Attention, American carnivores: the next time you pick up your fork and knife at your favorite steakhouse and dig into that perfectly marbled meat, say a little thank you to England’s “Beef-Eaters.”
Few of us realize the role that England played in the development of America’s beef trade. As “the great beef-eaters of Europe” in centuries past, the English (at least the middle and upper classes) consumed far more beef than their continental neighbors. Meat, and particularly beef, was believed to ensure great strength and virility.
Beef wasn’t just part of the meal; it was part of the lifestyle, too, conveying affluence and contentment. In the late 1700s, “livestock portraits” were favored, and many an English country estate featured paintings of fat, happy cattle grazing in a bucolic landscape.
So imagine the panic when an anthrax epidemic on the European continent spread to Ireland and England in the 1860s, making British beef scarce and expensive. The British turned to the Americas, and steadily increasing amounts of live cattle and salted beef were shipped across the Atlantic.
Meanwhile, North Americans pushed westward, grazing cattle on the fertile and abundant grasses of the Midwest. The big question: How to connect those fields with consumers in the east -- as well as the famished in England?
The answer came in the 1870s with the westward expansion of the U.S. railroads, which were critical in shipping goods back to populous East Coast port cities, as well as transporting people to the Midwest. And British companies played a major role in financing the building of those transcontinental railroads in the 1870s and 1880s.
British and Scottish financiers began to catch the cattle fever. “In Edinburgh, the ranch pot was boiling over,” recounted John Clay, an agent for English investors, in his 1924 autobiography, “My Life on the Range.” “Drawing rooms buzzed with the stories of this last of bonanzas; staid old gentlemen, who scarcely knew the difference between a steer and a heifer, discussed it over their port and nuts.” Many an “armchair cowboy” purchased land in the Midwest for building palatial vacation homes.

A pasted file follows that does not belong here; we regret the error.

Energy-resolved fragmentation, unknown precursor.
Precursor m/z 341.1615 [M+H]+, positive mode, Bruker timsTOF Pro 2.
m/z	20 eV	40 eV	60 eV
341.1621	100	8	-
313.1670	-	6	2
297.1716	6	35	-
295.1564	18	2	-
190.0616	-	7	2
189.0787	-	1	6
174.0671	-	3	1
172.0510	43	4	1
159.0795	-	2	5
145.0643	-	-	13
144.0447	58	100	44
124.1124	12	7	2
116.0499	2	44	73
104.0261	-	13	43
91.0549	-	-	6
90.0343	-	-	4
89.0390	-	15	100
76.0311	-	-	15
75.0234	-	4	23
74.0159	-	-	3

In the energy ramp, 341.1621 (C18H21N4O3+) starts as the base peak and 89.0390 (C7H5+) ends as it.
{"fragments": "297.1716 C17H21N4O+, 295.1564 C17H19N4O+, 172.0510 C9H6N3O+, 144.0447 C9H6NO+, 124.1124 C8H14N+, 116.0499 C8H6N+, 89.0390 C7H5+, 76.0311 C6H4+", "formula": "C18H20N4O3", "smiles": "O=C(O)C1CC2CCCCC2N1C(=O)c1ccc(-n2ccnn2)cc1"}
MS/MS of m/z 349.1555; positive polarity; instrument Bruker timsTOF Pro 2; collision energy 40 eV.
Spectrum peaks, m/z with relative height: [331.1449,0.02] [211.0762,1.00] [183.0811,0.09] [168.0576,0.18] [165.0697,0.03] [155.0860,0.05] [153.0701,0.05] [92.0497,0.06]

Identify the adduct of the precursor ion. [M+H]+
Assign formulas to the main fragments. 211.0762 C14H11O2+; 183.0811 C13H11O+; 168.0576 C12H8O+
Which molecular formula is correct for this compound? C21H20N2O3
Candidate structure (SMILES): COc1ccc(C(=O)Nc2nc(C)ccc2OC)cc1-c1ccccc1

But the most exciting development was the advent of refrigerated railway compartments. The high cost of shipping live animals to Europe (special shipping decks, damage to animals, weight losses) encouraged innovations in shipping dressed meats (the bloodless term for animals after slaughter).
A young inventor from New York, John I. Bates, experimented with hanging beef carcasses in rooms that were refrigerated with ice-cooled air circulated by large fans. In June 1875, he shipped 10 carcasses to England. They arrived fresh and sparked a flurry of interest among British investors.
Timothy Eastman, a successful packer, bought Bates’s patent and launched an ambitious campaign to ship refrigerated carcasses to Britain. By the end of the year, more than 206,000 pounds of beef were shipped; by the following year, he began shipping 1 million pounds per month. By the end of that year, the Eastman operation was providing the British Isles with 3 million pounds of fresh beef every month.
Other companies followed Eastman’s lead. Soon, almost every steamer between New York or Philadelphia and England carried American beef. By the 1800s, the U.S. accounted for 90 percent of the beef imported to England.
The advent of refrigerated train cars in the 1870s also meant that cattle could be slaughtered close to the farm and that the butchered meat could be transported, eliminating the need to transport live cattle to market. By 1883-84, the number of cattle slaughtered in Chicago was so significant, the phrase “meatpacking” replaced “pork packing” as the name of the industry.
The British brought with them more than just their capital. They also brought their unique taste for “fatted” beef -- heavy, richly marbled with speckles of fat. In Europe, cattle breeds fed on cold-weather grasses that are high in protein and low in fiber, and produce cattle that put on protective fat. But most of the U.S. is in lower latitude, with extremely hot summers and acid soil, resulting in lower protein grass.
The British cattle barons developed a new strategy for achieving fatty beef: feeding them corn.
For the first time in agricultural history, cattle production and grain production were brought into a symbiotic relationship. By the turn of the 20th century, it was common practice to ship cattle from the prairies, where they grazed on grass most of their lives, to be “finished” or fattened on a rich diet of corn before being sent to St. Louis or Chicago for slaughter.
Slowly, Americans adopted the British taste for fatty beef. In 1927, the U.S. Department of Agriculture codified fatty beef as the standard for judging the value and price of beef sold to consumers. Even today, degree of and distribution of marbling is the primary determinant of quality grade. “Prime,” the highest quality, signifies abundant marbling; “Choice,” a moderate amount of marbling; “Select” indicates that the beef is practically devoid of marbling.
The Brits still love their beef, though these days it’s less likely to be sourced from across the pond. But ask any American steakhouse devotee how tender and flavorful that marbling makes their steak, and it becomes clear: regardless of origin, that luscious beefsteak is part of our All-American heritage.
(Kara Newman is the author of “The Secret Financial Life of Food: From Commodities Markets to Supermarkets.” The opinions expressed are her own.)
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